+ Read more on Flypaper: “Empowerment: From ‘Female Producer’ to ‘Producer’”
Different Fur is primarily a recording studio in the Mission District. They host live music on occasion in their homey second floor kitchen area. When you’re inside, it doesn’t feel like you’re in the middle of the city anymore. Almost all the spaces that host live music in the Bay Area are also places people live. Rent for community spaces needs to be somehow subsidized, and this is one of the ways we’ve learned to cope with the endlessly rising cost of living.
I’m excited about the Pleasure Cove more than any other San Francisco space right now. Like many of the others, the Pleasure Cove doubles as a living space. It’s a picturesque warehouse loft with wooden floors and a million indoor plants. You’ll find it up a flight of narrow stairs in the best part of the Mission, near great coffee and close to public transportation.
El Rio is a queer bar in the Mission that focuses on non-binary musicians and people of color. It feels super important to have a place that actively promotes the music of marginalized communities in the Bay. The room with the music is separate from the bar, but there’s also a large outdoor patio, so it’s easy to choose your adventure, and be either a hermit or a social butterfly, or both simultaneously.
If you’re looking for the place where the older punk rockers hangout, The Knockout is it. It’s in the Mission District near Thrillhouse Records. Shows here start late and end late, so you can’t count on taking the train back across the water to the East Bay if you stick with the show until the final chords ring out. If you’re in the neighborhood, but don’t want to commit to a late, late show, Thrillhouse puts on occasional basement barbecue shows on weekend afternoons. It’s a pretty cool place with an active screen printing setup and a small, but welcoming backyard.
My current practice space is in SF and used to belong to both Third Eye Blind and Four Non Blondes. We can’t host shows there, although we can host “after parties.” (Landlords in San Francisco seem to layout such specific rules for their tenants!) But I had to mention this space, as it’s my personal claim to fame. It has a private rooftop and it’s really pretty magical!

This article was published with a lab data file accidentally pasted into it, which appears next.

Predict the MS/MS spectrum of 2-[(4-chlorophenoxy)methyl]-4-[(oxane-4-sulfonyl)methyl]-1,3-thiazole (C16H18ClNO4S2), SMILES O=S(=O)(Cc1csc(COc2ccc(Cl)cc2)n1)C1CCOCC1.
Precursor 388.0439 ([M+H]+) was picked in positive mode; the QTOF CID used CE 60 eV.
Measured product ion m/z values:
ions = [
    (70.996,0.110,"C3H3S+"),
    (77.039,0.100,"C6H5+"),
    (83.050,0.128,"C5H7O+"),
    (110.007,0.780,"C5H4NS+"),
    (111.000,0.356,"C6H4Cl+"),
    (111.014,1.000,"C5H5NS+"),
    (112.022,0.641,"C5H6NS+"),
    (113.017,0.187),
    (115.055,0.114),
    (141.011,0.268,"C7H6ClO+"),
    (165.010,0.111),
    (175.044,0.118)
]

Unfortunately, DIY spaces come and go pretty frequently, but this can be a good thing, since it keeps the scene fresh!
+ Read more on Flypaper: “Be Your Own Booker: Advice on Booking Shows from NYC’s DIY Community”
There are other places out there that would be perfect for occasional music events; we just need to find them and convince them it’s a good idea to let some freaks make a lot of noise in there, while maintaining ultra-respectful and grateful attitudes. Nonetheless, there is an exceptional scene here in the Bay Area and it feels good to be a part of it. It’s wide and weird and diverse and dedicated and I plan to stick around for a while.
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Rebecca Redman is a Persian artist and musician living in Berkeley, California. She plays drums and guitar in a number of San Francisco and Oakland based bands and is one quarter of an artist collective called Subset. Her most trusted companion is a lizard named Goldie (and that rabbit is a friend of a friend!).